, Volume 127, Issue 2, pp 131-136
Date: 31 Aug 2006

Comparison of delayed and primary wound closure in the treatment of open tibial fractures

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Primary wound closure in the management of open tibial fractures has generally been discouraged. Several prior studies suggest that infections are not caused by the initial contamination, but are instead the result of organisms acquired in the hospital. Primary wound closure after adequate wound care and fracture stabilisation could therefore be considered a reasonable option.

Materials and methods

We analysed 95 patients with open tibial fractures (Gustilo–Anderson type 1 to 3A) treated with primary fracture stabilisation and either delayed wound closure (group I) or primary wound closure (group II), with a minimum follow-up of 12 months.


Group I included 46 patients with a mean age of 30.2 years (16–56), and a mean follow-up of 13.5 months (12–18). Group II included 49 patients with a mean age of 33.4 (18–69), and a mean follow up of 13.7 months (12–16). One infection developed in group I (2%), and two infections developed in group II (4%). This difference was not found to have any statistical significance.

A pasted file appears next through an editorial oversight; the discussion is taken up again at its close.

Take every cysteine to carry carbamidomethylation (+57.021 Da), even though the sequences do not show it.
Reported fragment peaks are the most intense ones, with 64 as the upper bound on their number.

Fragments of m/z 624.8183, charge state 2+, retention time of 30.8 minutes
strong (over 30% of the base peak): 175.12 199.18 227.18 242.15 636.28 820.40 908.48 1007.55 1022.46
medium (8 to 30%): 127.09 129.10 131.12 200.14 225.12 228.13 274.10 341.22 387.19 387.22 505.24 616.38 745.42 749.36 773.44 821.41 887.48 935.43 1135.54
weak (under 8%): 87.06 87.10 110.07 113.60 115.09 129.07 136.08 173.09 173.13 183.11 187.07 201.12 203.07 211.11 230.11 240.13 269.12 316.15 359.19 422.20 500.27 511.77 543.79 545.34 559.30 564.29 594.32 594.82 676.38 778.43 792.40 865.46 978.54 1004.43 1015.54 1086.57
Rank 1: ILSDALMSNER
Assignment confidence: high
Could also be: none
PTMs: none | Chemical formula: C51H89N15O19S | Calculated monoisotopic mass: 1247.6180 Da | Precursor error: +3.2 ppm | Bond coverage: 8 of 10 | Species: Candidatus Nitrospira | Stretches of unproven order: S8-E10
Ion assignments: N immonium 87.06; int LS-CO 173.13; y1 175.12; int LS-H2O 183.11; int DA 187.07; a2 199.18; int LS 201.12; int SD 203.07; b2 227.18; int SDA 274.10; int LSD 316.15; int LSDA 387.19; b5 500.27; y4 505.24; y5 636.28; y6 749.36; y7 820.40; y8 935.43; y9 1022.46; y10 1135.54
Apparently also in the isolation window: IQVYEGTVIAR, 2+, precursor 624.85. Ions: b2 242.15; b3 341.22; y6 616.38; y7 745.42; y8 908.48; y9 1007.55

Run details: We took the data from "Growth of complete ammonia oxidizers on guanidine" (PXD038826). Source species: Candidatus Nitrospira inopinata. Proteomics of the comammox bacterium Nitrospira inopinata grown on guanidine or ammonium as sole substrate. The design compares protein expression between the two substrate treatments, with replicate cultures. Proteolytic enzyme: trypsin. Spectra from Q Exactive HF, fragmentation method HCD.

Our results support other recent reports that the infection rate is not increased following primary wound closure after thorough debridement of less severe open fractures. The length of stay following primary closure (group II) was significantly shorter, and that should result in substantially more cost effective care of these serious injuries. We conclude that primary wound closure is a safe option in properly selected cases. Prospective multi-centre studies are needed to further evaluate the safety and efficacy of this treatment alternative.